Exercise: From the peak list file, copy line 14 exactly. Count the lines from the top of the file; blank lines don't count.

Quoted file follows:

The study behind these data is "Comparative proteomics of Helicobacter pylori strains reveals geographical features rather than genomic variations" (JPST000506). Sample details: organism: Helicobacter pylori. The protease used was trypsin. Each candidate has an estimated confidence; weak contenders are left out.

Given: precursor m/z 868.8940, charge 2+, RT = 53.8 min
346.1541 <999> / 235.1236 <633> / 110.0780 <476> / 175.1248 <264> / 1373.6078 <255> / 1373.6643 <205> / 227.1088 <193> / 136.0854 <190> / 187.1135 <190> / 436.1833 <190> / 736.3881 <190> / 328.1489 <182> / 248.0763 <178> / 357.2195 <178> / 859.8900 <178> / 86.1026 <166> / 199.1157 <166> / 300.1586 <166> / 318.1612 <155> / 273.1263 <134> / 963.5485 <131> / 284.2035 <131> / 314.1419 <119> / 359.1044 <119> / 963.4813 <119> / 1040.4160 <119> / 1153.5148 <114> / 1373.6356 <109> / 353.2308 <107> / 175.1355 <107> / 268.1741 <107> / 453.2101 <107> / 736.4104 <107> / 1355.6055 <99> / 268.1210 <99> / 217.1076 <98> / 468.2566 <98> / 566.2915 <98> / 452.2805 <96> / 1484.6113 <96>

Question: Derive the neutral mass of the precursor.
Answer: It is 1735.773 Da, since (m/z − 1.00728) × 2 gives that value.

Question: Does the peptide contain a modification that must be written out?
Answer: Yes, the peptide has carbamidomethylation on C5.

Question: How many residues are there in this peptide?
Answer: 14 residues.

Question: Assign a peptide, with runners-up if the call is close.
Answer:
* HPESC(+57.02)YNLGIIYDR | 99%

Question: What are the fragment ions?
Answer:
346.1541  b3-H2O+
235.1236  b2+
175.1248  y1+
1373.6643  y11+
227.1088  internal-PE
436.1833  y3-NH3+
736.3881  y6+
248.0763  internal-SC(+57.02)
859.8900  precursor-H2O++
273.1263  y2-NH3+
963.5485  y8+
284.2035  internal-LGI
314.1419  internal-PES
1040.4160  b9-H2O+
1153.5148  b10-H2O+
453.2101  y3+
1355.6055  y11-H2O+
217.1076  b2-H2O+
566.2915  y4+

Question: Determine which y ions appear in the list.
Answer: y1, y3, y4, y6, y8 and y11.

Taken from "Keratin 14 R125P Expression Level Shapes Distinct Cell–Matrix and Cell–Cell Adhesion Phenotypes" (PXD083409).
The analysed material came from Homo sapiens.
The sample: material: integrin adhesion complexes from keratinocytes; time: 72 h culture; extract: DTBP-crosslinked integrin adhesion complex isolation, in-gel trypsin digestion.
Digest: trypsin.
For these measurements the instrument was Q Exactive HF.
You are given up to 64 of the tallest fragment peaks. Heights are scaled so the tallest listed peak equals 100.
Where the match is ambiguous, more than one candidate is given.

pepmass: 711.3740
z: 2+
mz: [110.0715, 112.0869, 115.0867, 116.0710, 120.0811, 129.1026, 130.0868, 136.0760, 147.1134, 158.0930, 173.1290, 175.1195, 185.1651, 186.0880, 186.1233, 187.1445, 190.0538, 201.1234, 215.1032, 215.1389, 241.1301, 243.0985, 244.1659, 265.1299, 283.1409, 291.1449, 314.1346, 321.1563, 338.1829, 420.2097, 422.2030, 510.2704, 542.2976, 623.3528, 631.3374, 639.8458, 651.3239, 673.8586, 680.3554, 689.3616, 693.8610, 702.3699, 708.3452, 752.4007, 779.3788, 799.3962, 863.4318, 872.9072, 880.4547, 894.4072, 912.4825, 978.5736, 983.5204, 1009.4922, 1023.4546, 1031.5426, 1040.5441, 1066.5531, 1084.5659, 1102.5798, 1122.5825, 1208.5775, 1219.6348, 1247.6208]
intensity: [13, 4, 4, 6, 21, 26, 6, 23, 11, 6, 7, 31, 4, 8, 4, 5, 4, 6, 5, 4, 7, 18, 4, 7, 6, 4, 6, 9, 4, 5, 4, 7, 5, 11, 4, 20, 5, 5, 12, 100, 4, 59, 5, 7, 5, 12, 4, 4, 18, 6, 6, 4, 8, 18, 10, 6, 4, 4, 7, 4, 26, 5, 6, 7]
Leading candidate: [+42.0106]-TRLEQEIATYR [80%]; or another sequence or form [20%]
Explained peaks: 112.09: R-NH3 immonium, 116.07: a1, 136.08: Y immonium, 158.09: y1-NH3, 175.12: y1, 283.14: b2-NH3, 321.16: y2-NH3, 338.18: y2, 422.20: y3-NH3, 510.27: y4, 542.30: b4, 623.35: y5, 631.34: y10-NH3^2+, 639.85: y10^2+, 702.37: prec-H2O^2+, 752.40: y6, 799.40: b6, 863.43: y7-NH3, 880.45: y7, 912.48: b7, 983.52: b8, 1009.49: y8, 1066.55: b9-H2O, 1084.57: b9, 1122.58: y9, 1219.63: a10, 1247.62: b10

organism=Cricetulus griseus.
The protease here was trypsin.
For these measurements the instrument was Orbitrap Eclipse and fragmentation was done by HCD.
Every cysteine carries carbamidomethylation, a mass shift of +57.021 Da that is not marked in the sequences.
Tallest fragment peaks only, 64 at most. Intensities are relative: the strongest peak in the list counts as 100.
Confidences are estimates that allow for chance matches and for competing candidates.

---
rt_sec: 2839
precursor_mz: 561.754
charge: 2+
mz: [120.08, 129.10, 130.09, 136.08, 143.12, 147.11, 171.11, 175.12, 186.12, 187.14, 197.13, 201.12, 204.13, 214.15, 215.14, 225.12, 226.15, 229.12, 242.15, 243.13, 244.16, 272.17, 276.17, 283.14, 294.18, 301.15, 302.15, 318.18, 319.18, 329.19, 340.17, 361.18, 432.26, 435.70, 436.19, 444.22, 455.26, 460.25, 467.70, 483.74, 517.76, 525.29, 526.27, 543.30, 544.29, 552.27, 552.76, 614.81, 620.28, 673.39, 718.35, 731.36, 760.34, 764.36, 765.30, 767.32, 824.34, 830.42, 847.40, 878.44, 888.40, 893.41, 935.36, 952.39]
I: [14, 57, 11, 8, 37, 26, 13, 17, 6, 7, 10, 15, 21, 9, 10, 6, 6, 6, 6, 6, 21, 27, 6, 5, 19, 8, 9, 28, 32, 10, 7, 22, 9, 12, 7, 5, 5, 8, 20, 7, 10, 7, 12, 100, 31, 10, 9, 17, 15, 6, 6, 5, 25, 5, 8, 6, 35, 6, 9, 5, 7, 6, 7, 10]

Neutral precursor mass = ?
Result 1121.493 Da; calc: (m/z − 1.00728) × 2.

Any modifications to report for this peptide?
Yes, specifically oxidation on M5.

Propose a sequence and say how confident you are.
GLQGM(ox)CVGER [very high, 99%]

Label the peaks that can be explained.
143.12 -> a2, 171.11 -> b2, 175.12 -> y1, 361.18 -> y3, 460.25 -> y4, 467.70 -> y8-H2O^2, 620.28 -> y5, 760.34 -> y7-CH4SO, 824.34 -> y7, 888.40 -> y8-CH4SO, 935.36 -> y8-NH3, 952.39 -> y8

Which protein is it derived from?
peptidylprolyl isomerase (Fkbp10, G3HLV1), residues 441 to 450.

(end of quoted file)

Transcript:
Answer: